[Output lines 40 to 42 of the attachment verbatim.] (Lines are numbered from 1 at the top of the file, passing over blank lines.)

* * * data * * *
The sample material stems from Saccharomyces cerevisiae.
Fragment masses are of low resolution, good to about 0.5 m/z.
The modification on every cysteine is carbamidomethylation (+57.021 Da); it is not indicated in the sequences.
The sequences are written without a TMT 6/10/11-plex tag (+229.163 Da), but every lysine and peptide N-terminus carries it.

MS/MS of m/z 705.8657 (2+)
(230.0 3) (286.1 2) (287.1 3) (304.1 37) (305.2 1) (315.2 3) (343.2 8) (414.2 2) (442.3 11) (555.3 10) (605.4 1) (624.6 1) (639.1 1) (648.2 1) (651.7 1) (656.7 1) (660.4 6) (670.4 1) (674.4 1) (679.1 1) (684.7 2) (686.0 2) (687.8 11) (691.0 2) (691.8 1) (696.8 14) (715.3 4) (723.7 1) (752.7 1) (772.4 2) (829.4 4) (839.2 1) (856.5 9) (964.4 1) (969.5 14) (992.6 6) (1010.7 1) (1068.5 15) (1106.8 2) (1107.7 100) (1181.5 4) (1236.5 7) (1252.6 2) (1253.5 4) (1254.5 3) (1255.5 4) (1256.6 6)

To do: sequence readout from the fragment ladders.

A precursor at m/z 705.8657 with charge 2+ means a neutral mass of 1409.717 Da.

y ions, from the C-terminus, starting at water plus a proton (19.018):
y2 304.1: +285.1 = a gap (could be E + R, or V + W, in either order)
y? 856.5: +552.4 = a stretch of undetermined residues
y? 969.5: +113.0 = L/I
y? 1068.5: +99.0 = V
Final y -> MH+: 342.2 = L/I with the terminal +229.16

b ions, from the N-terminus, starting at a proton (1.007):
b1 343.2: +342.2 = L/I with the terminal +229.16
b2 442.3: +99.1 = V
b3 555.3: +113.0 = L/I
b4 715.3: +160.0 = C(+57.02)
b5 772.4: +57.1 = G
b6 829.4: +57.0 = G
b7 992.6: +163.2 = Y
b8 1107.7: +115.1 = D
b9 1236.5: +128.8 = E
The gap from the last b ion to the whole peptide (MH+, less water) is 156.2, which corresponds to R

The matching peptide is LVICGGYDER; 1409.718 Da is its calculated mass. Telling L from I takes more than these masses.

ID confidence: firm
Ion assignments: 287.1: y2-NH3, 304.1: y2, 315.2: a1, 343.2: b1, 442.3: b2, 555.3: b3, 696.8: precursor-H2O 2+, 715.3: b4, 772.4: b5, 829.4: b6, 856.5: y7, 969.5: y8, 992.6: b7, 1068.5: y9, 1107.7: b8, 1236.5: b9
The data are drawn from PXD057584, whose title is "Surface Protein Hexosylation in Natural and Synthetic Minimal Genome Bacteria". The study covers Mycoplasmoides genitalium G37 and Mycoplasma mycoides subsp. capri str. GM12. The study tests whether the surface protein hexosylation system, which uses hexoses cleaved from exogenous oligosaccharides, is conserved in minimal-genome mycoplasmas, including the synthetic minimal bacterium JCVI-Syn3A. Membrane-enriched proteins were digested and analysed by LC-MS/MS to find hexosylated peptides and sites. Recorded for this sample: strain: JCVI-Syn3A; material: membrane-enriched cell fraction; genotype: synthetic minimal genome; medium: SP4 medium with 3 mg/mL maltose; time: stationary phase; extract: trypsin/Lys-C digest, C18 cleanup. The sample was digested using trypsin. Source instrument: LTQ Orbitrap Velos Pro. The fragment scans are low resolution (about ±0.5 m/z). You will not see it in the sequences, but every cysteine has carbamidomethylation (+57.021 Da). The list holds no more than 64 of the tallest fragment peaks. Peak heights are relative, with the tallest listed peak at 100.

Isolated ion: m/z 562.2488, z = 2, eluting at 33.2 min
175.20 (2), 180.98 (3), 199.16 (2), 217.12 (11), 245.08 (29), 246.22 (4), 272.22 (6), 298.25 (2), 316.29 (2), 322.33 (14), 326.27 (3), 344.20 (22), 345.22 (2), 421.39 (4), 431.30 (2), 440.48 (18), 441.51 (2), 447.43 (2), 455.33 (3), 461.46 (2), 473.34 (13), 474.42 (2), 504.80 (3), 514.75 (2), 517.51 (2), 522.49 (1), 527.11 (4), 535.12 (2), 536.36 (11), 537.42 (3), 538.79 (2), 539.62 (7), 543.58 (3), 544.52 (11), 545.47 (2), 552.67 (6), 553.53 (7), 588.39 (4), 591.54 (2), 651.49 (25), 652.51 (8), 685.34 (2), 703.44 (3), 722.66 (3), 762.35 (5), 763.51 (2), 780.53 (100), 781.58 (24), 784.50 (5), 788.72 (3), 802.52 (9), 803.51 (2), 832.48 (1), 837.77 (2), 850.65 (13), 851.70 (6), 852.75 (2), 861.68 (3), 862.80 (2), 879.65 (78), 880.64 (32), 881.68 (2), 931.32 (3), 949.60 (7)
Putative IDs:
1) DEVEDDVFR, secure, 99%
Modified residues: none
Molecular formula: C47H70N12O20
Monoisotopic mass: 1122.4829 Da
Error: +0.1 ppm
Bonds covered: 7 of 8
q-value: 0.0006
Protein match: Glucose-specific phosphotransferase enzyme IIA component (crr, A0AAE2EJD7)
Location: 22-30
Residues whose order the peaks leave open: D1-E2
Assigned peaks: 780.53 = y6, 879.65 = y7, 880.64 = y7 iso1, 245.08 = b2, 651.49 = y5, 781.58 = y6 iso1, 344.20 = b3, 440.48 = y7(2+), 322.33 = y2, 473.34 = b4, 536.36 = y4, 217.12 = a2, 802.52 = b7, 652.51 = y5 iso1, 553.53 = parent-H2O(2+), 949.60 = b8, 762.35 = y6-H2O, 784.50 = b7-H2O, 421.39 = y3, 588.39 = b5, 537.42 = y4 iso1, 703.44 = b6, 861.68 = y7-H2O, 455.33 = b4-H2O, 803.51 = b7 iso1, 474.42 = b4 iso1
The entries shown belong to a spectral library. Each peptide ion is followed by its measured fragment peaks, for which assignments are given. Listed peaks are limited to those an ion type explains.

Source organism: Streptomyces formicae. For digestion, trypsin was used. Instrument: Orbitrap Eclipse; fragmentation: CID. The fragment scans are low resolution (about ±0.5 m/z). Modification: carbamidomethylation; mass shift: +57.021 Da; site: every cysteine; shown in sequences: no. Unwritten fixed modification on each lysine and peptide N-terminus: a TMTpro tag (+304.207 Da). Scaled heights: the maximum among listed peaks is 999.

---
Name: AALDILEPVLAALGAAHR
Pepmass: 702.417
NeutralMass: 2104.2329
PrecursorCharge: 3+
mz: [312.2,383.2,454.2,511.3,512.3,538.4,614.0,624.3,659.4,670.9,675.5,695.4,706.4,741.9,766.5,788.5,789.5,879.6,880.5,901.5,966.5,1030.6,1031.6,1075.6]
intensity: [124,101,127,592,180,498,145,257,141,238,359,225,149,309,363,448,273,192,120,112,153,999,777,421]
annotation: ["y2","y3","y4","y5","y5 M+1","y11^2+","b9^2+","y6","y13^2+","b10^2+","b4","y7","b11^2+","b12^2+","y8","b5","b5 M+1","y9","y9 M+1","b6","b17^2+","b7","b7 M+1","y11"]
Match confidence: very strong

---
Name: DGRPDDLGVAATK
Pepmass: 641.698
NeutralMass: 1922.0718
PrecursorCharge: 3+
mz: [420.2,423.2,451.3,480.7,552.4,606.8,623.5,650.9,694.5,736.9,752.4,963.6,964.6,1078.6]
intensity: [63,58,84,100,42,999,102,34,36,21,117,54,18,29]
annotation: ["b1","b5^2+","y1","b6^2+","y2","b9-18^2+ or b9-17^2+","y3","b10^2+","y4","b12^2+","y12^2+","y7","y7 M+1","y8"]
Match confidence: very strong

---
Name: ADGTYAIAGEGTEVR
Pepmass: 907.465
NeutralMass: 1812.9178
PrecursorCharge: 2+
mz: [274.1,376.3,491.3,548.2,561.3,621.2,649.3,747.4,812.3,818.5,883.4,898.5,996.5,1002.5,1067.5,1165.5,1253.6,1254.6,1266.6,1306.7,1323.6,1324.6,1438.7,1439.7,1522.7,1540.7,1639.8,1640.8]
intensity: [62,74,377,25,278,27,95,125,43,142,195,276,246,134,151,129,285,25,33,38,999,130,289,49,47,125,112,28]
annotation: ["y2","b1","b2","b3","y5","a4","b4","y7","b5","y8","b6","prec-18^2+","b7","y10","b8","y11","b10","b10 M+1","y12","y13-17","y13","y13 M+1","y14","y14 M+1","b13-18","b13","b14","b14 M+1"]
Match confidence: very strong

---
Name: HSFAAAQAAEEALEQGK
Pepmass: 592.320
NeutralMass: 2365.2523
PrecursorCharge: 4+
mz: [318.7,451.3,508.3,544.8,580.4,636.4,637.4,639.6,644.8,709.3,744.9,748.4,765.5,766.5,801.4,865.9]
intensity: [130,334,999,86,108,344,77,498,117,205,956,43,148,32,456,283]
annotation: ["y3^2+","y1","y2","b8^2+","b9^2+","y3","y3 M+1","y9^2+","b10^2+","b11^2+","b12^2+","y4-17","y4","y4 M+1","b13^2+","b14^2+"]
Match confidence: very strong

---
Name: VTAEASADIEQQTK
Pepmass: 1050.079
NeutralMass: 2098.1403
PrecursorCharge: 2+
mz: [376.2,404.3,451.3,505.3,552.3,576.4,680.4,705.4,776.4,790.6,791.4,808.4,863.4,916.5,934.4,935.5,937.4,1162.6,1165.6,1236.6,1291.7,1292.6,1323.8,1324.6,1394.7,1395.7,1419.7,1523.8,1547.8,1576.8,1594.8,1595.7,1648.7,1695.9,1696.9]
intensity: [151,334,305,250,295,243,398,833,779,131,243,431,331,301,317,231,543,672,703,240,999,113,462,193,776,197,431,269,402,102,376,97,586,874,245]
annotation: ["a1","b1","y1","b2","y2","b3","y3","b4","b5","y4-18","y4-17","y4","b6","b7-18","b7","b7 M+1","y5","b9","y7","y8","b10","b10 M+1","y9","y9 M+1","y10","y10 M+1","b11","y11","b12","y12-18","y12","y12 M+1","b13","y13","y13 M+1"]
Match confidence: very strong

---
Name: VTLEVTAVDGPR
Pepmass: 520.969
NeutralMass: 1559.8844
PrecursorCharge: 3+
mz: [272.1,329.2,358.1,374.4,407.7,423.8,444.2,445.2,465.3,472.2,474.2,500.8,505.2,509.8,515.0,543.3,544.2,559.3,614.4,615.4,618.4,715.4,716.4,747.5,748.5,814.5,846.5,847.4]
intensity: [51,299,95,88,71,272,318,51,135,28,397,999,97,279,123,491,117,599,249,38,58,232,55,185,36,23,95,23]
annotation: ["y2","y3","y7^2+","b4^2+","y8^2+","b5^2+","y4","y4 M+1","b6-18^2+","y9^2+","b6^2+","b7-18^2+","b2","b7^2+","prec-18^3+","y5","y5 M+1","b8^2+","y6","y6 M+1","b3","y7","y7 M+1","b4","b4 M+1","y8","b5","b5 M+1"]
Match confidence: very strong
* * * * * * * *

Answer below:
Protein match: Glucose-specific phosphotransferase enzyme IIA component (crr, A0AAE2EJD7)
Location: 22-30
Residues whose order the peaks leave open: D1-E2